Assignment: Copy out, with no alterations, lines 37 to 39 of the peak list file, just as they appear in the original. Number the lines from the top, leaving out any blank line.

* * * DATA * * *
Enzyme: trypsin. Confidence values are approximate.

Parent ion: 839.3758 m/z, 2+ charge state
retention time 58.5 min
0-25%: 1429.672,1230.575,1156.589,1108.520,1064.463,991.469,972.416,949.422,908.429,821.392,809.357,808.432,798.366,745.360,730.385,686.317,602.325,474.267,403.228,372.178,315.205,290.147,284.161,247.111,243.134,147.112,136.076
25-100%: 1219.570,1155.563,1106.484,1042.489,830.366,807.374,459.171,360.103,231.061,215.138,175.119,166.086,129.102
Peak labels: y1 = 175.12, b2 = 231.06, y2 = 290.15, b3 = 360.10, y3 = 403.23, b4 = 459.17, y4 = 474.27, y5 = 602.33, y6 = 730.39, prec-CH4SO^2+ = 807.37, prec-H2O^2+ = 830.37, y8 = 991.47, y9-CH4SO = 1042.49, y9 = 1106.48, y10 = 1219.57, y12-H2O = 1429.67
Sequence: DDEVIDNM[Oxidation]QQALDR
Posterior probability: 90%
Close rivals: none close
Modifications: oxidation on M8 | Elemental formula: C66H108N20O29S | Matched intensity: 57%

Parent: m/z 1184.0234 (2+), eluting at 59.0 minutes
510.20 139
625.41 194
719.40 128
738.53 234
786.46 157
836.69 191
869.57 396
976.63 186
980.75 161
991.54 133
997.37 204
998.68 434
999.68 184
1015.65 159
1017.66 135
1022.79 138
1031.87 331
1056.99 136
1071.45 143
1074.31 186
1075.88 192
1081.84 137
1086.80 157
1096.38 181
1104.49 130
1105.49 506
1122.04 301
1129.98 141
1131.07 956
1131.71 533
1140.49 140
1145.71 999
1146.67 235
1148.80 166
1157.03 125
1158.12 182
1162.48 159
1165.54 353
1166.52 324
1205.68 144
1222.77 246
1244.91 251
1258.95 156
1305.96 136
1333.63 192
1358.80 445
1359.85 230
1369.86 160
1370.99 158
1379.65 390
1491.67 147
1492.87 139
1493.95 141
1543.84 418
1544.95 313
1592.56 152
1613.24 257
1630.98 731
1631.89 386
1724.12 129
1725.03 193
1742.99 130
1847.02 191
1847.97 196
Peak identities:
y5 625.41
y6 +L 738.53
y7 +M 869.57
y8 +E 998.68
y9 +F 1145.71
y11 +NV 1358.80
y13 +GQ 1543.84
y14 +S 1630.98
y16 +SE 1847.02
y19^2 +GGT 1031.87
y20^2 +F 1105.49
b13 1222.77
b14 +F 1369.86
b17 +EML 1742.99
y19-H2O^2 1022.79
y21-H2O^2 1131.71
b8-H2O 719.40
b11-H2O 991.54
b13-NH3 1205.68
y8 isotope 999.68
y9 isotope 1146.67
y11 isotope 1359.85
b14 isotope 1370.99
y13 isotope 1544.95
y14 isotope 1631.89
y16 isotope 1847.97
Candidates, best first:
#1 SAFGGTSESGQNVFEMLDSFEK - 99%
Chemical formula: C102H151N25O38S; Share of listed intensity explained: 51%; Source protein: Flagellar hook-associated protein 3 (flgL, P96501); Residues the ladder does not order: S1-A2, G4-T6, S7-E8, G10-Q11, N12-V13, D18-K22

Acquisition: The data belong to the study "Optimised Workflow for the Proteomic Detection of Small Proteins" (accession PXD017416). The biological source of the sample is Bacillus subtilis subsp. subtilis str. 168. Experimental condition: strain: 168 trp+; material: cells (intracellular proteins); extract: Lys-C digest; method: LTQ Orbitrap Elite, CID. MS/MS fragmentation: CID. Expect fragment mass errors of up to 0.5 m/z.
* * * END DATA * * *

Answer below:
1105.49 506
1122.04 301
1129.98 141